Here are some ways to help a loved one who canít get around
like he or she used to:
--When walking with your care-receiver, be sure to slow your
pace. Hurrying will only lead to falls and frustration.
--Solicit the support of doctors, physical therapists, and
other health-care professionals. Your loved one might be more
likely to listen to advice when it comes from more than one person.
--Make sure your care-receiver has the right equipment and
that itís properly fitted. He or she must understand how to use
the equipment, as well as the correct posture, rhythm, and speed to
adopt when using it. A physical therapist can make this easier. Make
sure your loved one understands why the equipment is necessary.
--Take the training along with him or her. That way
youíll know which leg goes where and where the cane needs to be when
you come to a curb. Youíll know how to get a wheelchair down a ramp.
Youíll know how to help him or her get into and out of a car. Youíll
learn new skills together
--Give your loved one time to adjust. The skills needed
to use a device canít be learned in an afternoon. He or she may need
time to practice at home before stepping back out into the world.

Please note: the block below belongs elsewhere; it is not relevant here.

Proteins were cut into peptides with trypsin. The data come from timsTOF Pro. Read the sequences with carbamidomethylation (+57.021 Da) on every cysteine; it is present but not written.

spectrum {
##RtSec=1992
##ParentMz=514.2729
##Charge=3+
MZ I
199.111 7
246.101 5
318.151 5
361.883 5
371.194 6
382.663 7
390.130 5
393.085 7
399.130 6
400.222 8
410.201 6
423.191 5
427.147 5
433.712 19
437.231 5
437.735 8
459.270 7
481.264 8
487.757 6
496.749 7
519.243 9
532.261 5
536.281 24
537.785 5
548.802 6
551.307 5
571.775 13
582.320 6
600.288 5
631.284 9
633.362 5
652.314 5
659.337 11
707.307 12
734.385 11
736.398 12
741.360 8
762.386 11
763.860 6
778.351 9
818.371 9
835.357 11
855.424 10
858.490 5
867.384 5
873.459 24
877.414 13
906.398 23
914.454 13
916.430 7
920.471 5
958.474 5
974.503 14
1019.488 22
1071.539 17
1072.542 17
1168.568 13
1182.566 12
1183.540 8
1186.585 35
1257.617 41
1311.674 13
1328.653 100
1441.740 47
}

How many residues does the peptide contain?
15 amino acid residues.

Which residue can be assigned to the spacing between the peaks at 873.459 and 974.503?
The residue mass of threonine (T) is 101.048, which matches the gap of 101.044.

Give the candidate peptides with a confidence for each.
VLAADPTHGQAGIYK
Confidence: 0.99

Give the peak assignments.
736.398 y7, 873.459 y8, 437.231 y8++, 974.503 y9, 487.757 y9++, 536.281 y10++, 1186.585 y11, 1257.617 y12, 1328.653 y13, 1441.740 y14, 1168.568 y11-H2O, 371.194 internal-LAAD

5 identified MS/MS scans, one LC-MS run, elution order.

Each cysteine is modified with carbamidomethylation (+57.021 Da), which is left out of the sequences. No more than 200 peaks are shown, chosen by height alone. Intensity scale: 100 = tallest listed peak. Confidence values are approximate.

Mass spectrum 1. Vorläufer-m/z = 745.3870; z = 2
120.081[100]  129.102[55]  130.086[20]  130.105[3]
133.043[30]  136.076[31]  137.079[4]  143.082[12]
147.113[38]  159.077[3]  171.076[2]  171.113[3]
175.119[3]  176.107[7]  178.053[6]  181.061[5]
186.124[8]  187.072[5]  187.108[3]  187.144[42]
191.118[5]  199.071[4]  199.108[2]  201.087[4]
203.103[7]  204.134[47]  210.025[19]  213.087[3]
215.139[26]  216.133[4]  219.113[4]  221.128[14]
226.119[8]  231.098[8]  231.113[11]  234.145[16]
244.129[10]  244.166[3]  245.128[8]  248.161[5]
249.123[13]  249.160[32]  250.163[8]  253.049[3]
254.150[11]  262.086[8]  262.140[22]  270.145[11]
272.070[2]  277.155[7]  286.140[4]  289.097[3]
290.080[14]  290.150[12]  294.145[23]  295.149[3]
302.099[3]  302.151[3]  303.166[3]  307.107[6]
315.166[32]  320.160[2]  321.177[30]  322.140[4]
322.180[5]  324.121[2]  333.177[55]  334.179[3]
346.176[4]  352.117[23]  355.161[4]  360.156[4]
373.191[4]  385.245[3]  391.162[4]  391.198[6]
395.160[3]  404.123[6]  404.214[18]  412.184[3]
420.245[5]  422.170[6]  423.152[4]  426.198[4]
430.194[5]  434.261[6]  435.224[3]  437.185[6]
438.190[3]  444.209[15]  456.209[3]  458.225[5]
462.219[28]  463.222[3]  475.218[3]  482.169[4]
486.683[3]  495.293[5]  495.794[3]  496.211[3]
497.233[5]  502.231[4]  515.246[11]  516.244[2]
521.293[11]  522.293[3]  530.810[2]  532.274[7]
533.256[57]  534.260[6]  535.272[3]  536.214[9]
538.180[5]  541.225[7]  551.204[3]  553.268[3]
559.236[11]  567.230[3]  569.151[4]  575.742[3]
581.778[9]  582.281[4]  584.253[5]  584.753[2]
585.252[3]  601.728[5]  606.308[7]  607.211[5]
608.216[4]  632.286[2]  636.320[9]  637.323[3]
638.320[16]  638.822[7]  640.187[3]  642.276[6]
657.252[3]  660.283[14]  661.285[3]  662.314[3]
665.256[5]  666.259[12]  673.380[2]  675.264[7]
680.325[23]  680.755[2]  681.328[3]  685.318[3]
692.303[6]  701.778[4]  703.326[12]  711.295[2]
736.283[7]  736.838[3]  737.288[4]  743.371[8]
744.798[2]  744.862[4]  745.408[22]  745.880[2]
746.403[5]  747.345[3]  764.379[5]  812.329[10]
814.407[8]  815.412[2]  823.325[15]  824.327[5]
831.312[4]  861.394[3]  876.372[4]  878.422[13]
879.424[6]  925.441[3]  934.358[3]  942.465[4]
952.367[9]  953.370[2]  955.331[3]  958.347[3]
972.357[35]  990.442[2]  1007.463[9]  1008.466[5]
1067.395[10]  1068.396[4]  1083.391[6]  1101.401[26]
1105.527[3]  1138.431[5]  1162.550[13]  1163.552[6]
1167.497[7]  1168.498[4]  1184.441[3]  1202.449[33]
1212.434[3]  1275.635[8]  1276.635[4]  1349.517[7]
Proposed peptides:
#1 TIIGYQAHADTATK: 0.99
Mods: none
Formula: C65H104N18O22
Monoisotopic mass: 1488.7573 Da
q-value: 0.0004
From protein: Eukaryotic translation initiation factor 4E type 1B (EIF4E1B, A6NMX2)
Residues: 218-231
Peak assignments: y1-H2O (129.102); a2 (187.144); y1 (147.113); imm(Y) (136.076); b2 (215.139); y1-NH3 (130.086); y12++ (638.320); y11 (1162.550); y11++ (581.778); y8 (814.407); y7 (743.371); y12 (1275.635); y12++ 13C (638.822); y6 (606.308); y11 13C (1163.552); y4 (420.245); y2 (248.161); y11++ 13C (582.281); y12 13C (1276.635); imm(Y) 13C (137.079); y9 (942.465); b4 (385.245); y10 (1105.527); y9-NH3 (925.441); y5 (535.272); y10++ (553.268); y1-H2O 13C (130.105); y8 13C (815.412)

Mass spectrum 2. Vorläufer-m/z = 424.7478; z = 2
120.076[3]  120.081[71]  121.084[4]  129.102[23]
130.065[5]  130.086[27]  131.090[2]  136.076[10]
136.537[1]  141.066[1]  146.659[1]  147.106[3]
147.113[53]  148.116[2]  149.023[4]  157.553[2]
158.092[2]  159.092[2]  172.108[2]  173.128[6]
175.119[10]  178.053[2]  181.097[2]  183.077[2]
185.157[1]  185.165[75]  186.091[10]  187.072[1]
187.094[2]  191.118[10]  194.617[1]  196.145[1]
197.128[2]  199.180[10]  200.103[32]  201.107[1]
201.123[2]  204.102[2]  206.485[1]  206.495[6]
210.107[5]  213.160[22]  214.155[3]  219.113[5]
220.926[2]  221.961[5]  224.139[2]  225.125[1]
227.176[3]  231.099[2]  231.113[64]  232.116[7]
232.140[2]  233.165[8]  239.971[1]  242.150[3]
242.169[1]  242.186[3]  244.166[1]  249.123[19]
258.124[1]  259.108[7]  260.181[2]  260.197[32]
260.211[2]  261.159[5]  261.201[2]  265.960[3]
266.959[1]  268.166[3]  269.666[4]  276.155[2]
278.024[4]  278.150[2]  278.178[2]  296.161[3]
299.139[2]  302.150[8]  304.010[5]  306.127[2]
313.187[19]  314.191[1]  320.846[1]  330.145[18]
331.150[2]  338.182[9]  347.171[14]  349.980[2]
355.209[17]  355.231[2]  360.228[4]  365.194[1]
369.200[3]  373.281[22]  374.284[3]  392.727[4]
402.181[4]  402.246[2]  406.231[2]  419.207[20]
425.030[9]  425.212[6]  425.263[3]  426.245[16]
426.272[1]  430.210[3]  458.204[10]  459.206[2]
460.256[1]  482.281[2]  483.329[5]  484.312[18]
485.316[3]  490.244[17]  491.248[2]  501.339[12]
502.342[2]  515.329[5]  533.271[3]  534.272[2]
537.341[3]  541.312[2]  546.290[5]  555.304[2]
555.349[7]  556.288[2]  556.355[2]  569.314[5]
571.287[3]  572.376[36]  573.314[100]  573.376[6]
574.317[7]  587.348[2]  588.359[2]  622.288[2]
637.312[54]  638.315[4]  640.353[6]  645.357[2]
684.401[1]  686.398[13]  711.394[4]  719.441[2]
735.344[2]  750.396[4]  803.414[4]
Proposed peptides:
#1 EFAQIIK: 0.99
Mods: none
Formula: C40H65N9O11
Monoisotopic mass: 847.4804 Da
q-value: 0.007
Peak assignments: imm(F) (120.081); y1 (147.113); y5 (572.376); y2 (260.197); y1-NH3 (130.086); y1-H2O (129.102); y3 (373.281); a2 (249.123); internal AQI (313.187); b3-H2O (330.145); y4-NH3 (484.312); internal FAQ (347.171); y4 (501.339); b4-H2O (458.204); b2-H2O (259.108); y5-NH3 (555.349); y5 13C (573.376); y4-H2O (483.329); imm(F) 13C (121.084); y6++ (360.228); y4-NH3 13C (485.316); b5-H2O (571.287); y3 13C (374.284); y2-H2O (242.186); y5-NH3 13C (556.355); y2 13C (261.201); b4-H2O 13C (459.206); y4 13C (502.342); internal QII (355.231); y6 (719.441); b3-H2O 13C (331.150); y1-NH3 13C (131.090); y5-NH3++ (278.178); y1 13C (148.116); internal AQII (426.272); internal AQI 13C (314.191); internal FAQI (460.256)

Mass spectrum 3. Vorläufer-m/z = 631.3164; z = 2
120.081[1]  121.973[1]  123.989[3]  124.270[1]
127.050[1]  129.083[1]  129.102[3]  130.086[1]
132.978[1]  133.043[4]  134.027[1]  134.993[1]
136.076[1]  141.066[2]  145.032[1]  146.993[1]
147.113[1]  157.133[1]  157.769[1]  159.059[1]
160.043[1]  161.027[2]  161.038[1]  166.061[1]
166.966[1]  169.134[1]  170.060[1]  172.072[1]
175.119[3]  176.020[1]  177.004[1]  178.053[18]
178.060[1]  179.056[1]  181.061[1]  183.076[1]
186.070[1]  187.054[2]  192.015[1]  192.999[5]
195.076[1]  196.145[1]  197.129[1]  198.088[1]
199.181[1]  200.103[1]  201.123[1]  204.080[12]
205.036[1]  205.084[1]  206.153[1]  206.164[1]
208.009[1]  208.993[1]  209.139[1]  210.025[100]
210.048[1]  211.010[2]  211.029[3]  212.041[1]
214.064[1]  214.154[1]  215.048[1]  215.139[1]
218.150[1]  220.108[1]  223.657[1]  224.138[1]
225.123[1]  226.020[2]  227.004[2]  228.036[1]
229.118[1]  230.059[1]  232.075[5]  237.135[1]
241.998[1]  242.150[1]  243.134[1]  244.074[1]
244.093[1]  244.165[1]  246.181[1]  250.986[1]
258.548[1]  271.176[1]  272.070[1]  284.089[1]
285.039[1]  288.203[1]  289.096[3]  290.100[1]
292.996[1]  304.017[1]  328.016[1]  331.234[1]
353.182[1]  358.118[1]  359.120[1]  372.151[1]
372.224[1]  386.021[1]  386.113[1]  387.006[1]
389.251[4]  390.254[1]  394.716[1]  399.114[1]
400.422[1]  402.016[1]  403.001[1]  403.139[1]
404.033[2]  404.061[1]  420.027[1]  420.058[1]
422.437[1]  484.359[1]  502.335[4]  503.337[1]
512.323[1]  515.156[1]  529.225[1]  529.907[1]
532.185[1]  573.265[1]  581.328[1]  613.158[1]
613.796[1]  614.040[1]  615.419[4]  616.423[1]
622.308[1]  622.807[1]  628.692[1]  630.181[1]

--If your care-receiver is recuperating after a loss in
mobility, remember that things may never be the way they were
before, but they can be much, much better than they are right now.
Wheelchairs, Walkers, and Canes
A wheelchair, walker, or cane can seem like a mixed blessing to the
person who uses it. On the one hand, it offers security. On the
other, itís a constant reminder of a disability.
Whether your loved one needs to use a wheelchair, walker, or
cane only temporarily following surgery or an accident or has to
depend on one permanently, there are things you can do to help make
the transition easier for both of you.
--Get the piece of equipment that best suits your
care-receiverís need. These days the variety is incredible: a
cane can have a four-footed base or be lightweight and adjustable; a
walker can have small wheels at the ends of two of its legs or be